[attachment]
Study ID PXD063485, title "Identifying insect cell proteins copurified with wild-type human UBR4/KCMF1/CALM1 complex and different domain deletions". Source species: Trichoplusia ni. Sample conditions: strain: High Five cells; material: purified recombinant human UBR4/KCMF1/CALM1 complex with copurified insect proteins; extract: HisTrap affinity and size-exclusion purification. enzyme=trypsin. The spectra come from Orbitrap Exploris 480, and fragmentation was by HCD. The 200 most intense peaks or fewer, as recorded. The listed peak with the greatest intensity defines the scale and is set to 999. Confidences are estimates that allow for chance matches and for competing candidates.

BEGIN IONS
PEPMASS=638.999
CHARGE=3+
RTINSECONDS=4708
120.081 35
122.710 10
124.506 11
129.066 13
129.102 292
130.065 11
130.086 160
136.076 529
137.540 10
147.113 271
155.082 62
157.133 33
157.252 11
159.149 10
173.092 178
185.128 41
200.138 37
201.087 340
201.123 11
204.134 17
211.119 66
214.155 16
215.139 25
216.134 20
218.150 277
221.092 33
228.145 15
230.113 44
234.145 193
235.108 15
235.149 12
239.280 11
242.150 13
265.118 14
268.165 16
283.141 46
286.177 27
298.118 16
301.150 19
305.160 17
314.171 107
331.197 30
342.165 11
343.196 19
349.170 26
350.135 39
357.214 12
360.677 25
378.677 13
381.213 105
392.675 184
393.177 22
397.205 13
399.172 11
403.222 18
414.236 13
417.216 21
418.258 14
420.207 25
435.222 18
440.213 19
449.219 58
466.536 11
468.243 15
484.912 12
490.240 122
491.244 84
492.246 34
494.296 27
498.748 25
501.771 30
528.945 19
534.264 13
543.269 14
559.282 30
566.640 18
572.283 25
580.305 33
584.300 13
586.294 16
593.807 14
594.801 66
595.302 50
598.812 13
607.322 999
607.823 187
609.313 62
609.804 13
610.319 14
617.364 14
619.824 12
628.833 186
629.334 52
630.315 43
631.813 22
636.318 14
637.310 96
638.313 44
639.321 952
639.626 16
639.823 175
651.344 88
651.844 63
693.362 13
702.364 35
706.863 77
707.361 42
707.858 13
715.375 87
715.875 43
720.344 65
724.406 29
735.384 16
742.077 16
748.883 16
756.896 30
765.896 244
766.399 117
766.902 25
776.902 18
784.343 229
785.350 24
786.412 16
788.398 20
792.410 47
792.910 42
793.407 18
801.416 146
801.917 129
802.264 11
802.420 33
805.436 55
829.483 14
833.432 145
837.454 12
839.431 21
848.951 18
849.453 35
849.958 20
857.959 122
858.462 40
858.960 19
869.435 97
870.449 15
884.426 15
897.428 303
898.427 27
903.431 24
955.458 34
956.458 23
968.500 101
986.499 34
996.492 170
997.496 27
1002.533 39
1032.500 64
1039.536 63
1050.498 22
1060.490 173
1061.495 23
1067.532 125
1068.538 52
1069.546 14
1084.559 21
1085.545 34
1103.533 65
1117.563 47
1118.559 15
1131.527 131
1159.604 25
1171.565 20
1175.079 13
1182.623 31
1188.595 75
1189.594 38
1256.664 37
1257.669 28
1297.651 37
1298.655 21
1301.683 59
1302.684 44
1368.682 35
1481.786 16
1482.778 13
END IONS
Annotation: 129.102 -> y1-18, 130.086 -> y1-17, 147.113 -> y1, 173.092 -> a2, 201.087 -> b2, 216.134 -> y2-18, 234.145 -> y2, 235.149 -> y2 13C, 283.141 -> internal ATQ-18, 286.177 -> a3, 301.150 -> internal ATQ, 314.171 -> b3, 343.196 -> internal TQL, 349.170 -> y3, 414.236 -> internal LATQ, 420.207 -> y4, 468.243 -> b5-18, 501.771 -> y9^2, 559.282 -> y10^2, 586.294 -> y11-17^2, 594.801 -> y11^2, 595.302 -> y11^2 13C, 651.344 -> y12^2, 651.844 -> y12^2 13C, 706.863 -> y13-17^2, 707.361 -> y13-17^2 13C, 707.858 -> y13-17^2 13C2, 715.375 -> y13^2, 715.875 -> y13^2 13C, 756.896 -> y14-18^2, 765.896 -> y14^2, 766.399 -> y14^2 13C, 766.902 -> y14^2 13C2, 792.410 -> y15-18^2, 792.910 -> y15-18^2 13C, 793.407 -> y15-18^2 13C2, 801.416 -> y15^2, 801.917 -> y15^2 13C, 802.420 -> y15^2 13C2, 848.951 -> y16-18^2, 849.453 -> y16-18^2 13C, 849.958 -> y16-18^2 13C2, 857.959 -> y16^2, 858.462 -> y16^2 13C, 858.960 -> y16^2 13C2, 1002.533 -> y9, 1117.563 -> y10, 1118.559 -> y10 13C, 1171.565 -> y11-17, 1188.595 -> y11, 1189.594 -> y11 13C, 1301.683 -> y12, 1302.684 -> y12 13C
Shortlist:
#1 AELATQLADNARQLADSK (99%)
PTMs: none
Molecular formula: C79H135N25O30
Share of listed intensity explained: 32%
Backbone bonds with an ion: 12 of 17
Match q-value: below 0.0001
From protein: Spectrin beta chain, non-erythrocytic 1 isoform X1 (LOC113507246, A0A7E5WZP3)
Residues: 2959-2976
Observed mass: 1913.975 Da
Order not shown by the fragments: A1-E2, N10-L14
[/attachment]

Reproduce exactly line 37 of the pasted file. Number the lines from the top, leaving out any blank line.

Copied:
239.280 11